- Explain that a sound word is not the action but the sound connected to the action. Depending on your grade level, you can introduce the term onomatopoeia (when a word describes a sound and actually mimics the sound of the object or action)
- Invite students to share some of their action-sound connections. Record them on the board or chart stand
- Tell the students you are going to read a story about a girl who discovers 10 different snow sounds.
- Read the anchor book Ten Ways To Hear Snow YouTube Read Loud HERE
- Optional additional anchor book: Snow Sounds YouTube Read Aloud HERE
- After reading, invite students to add the sound words from the book to your list. Point out that some of them aren’t actual words but groups of letters that make the sound. Invite students to add new sound words to the list you started before the story.
- Pass out Snow Sounds template and invite students to brainstorm snow “actions” and “sounds”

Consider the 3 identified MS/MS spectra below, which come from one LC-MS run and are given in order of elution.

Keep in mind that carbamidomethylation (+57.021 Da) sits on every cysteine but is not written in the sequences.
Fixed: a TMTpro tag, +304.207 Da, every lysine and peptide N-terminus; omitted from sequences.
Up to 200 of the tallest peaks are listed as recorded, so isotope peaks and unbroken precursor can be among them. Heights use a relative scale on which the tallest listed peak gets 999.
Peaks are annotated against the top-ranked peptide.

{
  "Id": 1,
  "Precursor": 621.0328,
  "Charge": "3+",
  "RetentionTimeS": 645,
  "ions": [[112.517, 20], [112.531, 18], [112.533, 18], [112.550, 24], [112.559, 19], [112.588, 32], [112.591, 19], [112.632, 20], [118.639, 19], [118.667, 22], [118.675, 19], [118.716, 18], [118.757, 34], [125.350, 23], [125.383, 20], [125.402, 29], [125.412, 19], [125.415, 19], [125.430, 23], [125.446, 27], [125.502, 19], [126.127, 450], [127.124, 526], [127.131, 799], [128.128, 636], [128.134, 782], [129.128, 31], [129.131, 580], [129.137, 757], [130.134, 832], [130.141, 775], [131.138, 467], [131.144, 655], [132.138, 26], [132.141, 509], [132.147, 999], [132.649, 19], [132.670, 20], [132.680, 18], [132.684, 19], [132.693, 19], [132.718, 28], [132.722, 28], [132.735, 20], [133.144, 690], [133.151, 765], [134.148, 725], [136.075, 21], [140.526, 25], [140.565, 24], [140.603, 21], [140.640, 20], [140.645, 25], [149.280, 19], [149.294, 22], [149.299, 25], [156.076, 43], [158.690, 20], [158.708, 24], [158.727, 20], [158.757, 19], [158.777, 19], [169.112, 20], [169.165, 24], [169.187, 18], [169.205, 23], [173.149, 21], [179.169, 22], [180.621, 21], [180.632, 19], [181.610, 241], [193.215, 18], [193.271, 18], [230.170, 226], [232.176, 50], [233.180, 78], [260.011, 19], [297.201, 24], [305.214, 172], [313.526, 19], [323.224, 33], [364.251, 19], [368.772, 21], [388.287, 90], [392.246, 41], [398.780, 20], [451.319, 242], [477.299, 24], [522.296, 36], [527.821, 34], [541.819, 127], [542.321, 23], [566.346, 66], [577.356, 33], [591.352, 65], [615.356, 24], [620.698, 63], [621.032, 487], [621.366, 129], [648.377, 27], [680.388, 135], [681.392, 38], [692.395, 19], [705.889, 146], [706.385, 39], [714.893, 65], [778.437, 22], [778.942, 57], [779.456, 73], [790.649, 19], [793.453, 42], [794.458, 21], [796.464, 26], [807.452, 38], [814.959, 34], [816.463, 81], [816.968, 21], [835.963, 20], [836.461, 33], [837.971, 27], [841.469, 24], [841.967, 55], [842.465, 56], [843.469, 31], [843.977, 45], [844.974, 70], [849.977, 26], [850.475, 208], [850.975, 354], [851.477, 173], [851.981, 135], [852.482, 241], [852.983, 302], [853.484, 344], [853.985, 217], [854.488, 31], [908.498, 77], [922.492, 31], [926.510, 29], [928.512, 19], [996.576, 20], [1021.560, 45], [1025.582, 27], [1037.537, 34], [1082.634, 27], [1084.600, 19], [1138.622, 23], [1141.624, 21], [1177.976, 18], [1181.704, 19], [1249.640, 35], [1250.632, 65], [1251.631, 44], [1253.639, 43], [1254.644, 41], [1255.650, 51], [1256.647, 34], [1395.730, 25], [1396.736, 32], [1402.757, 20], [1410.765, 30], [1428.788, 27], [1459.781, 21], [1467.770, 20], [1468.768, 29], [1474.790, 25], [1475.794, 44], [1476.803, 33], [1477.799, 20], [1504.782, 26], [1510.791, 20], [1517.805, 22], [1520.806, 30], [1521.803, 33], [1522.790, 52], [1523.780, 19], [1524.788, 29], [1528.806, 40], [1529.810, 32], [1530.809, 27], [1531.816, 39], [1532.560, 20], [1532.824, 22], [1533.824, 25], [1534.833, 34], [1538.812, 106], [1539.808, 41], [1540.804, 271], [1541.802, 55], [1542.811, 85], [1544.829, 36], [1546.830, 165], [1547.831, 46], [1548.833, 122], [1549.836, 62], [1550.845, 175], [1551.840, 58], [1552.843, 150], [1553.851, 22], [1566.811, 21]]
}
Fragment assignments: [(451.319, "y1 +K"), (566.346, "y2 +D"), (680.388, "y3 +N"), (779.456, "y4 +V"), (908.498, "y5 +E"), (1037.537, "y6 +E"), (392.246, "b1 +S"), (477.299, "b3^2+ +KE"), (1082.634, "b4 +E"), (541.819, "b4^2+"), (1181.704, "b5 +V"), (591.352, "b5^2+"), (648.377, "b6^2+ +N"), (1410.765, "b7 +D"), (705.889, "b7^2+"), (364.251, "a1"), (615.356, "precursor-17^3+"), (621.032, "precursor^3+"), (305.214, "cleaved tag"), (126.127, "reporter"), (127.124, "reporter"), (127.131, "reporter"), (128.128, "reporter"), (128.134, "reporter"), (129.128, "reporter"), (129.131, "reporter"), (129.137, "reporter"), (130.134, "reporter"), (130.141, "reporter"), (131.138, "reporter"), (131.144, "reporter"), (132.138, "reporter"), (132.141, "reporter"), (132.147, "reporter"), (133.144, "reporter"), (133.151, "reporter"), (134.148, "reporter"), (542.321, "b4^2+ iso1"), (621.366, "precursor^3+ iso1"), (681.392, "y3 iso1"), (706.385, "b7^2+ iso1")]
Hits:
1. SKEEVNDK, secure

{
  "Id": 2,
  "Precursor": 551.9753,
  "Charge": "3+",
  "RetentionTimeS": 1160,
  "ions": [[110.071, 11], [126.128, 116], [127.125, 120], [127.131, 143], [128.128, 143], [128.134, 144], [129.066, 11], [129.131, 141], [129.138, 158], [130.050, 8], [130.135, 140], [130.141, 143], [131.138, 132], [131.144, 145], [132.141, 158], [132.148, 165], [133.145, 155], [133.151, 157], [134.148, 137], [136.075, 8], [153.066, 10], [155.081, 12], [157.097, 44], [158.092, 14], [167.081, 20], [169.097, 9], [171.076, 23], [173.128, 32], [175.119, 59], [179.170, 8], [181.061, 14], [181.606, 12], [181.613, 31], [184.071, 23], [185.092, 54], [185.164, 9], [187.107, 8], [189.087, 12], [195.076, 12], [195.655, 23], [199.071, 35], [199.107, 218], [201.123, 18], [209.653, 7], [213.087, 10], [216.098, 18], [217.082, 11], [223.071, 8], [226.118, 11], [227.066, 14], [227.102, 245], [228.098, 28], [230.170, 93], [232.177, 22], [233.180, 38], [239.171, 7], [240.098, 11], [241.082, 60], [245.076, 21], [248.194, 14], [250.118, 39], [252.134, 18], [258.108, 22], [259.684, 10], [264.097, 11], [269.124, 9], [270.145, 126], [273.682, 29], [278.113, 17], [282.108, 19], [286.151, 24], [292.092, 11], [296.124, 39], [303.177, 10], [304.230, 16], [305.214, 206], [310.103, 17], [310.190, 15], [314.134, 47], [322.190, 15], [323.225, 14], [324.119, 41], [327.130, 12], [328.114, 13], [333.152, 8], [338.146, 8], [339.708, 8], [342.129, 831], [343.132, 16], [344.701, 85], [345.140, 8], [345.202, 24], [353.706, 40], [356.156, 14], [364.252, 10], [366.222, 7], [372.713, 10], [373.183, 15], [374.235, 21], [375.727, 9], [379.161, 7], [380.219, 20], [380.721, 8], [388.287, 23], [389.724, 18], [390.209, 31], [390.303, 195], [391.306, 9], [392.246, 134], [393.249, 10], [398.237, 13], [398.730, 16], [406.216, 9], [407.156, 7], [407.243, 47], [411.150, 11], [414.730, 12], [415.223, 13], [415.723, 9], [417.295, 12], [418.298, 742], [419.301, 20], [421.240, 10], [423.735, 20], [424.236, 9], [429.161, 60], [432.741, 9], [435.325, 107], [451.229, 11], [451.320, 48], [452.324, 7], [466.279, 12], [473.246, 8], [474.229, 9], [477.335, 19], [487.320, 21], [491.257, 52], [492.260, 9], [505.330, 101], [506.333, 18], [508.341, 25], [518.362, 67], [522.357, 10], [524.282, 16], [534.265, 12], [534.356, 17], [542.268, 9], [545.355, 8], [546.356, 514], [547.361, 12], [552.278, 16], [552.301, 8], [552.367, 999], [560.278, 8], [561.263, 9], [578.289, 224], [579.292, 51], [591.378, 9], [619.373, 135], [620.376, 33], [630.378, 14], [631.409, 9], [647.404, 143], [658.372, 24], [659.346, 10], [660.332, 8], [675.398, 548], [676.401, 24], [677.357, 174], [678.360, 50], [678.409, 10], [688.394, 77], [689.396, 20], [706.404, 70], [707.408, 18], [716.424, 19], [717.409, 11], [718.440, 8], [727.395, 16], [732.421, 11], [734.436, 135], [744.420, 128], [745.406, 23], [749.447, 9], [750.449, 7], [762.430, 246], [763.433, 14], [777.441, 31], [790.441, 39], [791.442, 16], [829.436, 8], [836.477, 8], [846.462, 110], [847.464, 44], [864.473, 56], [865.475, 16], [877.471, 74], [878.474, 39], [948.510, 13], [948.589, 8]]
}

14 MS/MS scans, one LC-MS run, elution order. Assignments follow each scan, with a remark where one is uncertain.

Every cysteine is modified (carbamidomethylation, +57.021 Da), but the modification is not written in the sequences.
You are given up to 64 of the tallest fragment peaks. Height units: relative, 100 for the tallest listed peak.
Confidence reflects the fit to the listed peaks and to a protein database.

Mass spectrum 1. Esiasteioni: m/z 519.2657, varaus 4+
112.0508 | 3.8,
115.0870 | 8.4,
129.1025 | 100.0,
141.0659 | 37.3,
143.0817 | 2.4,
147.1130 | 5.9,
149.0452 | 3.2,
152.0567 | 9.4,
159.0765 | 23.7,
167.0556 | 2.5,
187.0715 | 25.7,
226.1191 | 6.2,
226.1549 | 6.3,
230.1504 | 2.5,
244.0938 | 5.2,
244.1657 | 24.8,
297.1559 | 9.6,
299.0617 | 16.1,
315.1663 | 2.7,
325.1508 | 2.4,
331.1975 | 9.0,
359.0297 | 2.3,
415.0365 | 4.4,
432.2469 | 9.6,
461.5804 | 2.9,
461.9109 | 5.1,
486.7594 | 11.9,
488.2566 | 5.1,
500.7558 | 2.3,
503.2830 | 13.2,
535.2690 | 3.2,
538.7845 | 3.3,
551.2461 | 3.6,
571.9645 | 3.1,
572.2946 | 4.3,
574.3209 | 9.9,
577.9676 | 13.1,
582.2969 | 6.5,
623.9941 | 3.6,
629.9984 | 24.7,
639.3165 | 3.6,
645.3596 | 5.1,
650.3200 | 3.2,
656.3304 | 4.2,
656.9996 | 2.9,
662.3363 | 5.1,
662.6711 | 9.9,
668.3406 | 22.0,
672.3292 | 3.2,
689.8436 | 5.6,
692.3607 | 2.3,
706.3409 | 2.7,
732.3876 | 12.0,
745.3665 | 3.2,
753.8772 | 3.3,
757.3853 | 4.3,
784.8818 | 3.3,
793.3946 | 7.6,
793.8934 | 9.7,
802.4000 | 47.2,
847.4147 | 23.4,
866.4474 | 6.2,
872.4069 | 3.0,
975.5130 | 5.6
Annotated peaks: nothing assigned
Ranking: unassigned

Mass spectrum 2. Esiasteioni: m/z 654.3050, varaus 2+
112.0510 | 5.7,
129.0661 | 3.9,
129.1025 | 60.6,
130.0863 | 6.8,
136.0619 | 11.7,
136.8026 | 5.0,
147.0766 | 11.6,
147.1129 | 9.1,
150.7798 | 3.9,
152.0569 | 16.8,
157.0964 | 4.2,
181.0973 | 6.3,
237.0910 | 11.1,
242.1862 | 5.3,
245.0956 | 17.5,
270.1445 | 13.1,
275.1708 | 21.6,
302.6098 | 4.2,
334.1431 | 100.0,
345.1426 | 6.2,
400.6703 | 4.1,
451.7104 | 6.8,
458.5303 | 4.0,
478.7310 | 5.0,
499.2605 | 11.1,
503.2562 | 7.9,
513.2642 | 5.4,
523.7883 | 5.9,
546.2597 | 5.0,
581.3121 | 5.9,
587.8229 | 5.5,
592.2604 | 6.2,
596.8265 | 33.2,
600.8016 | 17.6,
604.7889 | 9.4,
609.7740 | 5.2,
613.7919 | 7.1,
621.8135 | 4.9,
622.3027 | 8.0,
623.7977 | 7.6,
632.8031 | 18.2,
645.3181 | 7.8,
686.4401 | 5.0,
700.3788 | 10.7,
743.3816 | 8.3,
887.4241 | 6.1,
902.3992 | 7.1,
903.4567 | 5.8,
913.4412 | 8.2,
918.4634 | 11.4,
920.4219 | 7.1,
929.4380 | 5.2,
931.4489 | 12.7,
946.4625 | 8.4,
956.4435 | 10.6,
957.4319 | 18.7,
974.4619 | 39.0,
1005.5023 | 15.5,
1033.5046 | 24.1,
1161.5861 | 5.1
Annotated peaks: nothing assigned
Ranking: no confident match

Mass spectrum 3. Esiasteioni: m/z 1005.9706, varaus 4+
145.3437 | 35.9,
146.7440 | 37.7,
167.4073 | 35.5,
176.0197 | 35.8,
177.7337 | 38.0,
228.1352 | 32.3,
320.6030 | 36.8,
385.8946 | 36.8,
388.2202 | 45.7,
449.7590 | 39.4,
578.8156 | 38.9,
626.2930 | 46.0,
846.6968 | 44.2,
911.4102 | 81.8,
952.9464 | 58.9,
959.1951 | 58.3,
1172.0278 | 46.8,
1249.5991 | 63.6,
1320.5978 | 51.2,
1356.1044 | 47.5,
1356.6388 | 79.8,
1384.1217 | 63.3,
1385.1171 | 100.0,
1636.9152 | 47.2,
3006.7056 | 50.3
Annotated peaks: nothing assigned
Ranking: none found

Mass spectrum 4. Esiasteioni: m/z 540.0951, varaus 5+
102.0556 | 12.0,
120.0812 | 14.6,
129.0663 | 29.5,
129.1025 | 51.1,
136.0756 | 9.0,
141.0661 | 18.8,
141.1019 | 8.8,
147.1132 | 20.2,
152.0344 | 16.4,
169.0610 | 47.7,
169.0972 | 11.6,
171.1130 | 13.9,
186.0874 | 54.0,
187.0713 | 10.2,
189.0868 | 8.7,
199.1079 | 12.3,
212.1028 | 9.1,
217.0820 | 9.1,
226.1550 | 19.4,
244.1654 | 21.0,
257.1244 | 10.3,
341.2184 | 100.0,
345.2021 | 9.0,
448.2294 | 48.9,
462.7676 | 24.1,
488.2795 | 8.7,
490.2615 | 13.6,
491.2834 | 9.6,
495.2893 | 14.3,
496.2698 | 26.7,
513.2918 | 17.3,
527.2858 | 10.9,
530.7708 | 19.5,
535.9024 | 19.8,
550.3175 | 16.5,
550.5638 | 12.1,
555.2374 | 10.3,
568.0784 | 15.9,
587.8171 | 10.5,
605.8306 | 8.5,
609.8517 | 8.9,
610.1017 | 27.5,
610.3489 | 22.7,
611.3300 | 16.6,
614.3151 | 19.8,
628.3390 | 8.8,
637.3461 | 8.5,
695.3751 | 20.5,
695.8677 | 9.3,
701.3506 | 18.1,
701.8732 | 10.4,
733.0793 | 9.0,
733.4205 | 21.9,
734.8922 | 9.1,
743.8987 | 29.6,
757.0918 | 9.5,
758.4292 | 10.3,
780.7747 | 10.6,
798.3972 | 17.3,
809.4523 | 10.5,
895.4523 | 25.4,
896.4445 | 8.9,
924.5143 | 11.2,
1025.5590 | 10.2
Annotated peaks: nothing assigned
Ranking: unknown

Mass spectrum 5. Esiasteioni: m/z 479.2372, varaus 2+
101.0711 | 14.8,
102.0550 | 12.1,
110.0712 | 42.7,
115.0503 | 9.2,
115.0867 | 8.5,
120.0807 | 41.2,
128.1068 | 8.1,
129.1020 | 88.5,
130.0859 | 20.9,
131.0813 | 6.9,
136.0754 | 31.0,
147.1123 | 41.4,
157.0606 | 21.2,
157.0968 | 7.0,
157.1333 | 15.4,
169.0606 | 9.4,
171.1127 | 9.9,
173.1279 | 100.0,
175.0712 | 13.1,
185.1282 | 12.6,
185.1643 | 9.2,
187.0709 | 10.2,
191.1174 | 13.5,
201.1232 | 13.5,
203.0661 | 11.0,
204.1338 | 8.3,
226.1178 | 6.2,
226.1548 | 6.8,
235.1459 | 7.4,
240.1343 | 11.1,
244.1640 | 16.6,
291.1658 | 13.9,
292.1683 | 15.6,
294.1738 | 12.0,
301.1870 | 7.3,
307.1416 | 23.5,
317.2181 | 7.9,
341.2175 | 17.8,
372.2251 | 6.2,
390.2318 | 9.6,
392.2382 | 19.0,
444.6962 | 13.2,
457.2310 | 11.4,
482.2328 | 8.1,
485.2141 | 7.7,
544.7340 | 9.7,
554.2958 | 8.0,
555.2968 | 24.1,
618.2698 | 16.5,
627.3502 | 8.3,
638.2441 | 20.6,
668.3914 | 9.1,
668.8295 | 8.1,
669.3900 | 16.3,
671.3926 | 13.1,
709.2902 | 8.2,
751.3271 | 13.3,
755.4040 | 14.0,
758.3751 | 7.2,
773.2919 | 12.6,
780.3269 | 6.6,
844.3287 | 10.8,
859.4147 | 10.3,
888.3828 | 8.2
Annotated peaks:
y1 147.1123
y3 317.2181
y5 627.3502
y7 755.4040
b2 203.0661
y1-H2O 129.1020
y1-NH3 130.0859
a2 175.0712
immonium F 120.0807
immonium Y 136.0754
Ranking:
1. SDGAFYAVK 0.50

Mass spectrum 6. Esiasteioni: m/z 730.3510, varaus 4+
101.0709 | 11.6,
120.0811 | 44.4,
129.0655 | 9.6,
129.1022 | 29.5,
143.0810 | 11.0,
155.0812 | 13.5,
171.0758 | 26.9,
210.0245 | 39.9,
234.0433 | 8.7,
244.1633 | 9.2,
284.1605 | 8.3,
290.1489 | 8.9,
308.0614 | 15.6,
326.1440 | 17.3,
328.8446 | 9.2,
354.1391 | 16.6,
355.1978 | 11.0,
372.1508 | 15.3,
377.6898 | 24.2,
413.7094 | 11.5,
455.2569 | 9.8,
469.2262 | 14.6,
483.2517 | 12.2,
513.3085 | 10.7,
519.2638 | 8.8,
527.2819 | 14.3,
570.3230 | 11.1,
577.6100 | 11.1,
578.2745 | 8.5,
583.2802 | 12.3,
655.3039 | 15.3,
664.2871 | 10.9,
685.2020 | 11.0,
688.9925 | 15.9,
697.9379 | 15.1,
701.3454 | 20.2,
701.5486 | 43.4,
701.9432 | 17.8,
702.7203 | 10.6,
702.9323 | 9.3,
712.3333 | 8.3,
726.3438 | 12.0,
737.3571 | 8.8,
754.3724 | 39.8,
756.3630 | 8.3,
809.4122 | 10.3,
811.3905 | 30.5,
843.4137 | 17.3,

- After their templates are complete, model how to use some of the sounds to write a Snow Sounds poem:
Snow Sounds – A. Gear
Pssssh! Snow falls gently to the ground
Crunch! Crunch! Boots make noisy tracks
Beep! Beep! Cars shout at each other
Wheeeee! Kids sled down the slippery hill
Ouch! Someone falls on the ice.
Sccccrrritch! Screept! the shovel clears the sidewalk
Option 2 – The Six Senses of Snow
While the previous lesson focuses on only the sounds of snow, this lesson expands into all of the senses. It can either be taught by itself or as an extension to the previous lesson.
- Ask students what snow fun they experienced over the holiday. Invite students to share some of their experiences with a partner or with the whole class. Don’t forget to share some of your own snow stories!
- Ask students what the five senses are. List them on the board or chart stand.
- Explain that the five senses are used in science when we are describing how humans receive sensory information. Explain that the five senses are also used in writing when a writer wants to create a visual image. Writers often add a 6th sense by adding emotion and feeling into their writing.